Now we know how to reach back, we need to make sure everything is set up to allow you to stand a chance of getting there. Tip number one is to put your kit how you want it and leave it alone. It doesn’t really matter if that condiguration is DIR, DIFF, DILLIGAF or whatever, but once you have your kit setup correctly, leave it alone and start diving it, because you need a few dives with each configuration before you know what’s what. Changing things every dive will just leave you in an endless circle of adjustment.

The configuration below works for me. If you want to do it another way, knock yourself out. If you do not have your harness, backplate and twins set up correctly, then it really doesn’t matter if you are Mr Stretch, Captain spaghetti, or the incredible bendy woman, you are not going to get to those valves. Now “correctly”, in this article, refers to how I’ve finally ended up with my twinset configured. This is “correct” for me. The combination of the elements I describe allows me to reach the valves. Please don’t whinge at me if you don’t happen to like having your rig the same way, I’m trying to be helpful here!

Bands

Let’s start with the twinset. I really have lost count of the number of divers I see moving twinset bands up and down their cylinders whilst at dive sites, in attempts to reach their valves, totally forgetting about what this will do to their trim etc. I was that diver for a few months so I certainly cannot claim I haven’t been there myself. Move the bands to just below, and I really do mean just below, the neck of the cylinders. Then leave then alone. Really. It’s a seemingly common belief that moving the bands down a cylinder will move the valves closer to your hands. Let’s think about that. Your twinset is a straight line, but your back is a curve. Moving the bands of the cylinders down therefore moves them up in relation to your back, but actually moves them further away. The closest they will get to your back will be if you set up your cylinders as in Image 3. I spent ages mucking about until someone physically demonstrated that one to me.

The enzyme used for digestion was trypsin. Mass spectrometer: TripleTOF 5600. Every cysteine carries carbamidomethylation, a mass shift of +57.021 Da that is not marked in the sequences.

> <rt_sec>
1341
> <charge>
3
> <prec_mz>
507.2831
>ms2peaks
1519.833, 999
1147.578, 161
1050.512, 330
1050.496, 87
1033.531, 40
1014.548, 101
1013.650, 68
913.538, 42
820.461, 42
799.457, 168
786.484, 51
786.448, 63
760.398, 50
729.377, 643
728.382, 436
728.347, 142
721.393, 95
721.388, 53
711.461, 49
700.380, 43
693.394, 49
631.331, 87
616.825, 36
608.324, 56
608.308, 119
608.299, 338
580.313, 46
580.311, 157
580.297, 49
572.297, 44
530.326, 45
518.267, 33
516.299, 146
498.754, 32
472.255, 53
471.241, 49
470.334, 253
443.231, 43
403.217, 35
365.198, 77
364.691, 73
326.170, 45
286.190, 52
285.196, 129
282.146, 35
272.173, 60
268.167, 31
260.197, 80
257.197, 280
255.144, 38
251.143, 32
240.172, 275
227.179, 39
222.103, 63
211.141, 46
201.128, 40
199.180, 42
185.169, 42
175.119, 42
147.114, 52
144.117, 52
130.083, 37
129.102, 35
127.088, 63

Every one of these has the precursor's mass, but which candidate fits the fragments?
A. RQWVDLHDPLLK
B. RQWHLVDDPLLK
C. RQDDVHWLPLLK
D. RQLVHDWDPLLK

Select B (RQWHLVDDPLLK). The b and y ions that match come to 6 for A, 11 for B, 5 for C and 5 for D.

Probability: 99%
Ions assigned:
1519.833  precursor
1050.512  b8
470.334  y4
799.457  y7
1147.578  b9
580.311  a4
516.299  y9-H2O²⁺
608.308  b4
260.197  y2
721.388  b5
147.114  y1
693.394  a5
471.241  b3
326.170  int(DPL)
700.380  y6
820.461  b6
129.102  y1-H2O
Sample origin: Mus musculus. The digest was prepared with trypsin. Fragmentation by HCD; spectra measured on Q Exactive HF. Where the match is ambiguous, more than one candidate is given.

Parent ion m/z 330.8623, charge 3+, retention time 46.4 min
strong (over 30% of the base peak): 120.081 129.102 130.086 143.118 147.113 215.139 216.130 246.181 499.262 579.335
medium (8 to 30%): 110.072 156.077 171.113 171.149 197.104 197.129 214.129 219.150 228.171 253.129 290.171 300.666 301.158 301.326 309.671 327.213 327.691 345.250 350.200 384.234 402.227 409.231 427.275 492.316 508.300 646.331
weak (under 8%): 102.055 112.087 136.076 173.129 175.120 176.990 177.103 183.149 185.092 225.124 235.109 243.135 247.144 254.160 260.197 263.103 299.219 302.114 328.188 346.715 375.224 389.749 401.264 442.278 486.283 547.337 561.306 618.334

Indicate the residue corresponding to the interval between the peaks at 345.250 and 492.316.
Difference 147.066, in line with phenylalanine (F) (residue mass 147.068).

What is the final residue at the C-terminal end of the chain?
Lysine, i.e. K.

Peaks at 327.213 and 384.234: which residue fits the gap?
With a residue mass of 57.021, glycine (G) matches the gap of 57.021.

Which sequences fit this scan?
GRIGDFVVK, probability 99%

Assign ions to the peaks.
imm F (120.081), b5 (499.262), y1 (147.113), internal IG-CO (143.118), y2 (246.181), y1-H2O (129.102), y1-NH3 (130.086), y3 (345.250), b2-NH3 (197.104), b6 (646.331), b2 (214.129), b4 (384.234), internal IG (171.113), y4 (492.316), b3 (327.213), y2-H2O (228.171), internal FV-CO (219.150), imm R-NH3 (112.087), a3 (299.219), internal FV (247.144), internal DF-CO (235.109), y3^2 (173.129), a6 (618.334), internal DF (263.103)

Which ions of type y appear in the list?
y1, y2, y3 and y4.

Cylinder Valves

Ignore the barrel o ring versus facing o-ring nonsense. Pay scant attention to the MDE versus the world guff. Laugh in the face of the balanced versus unbalanced valves argument. There are but two types of valves in the world. There are those that you can shut down, and there are those you can’t. When your supply of life giving gas is rapidly bubbling away, that is the only distinction that matters. So how do we make sure the valves are as helpful as possible. Well, the first thing we can do is replace those silly hard plastic knobs that come with many manifold and valve sets. They are a crime against humanity. Replace them with rubber knobs, which you will find longer (hence that bit easier to get to) easier to grip, and easier to keep grip of. Next is the valves themselves. MDE valves, whatever people say about them, are fairly simple to turn, so we’ll leave them alone. If you have the other type, be it DIR Zone, Scubapro, Halcyon, whatever, then strip them down every couple of months, clean them and regrease them with O2 grease. It makes an unbelievable difference to how easy the valves are to turn.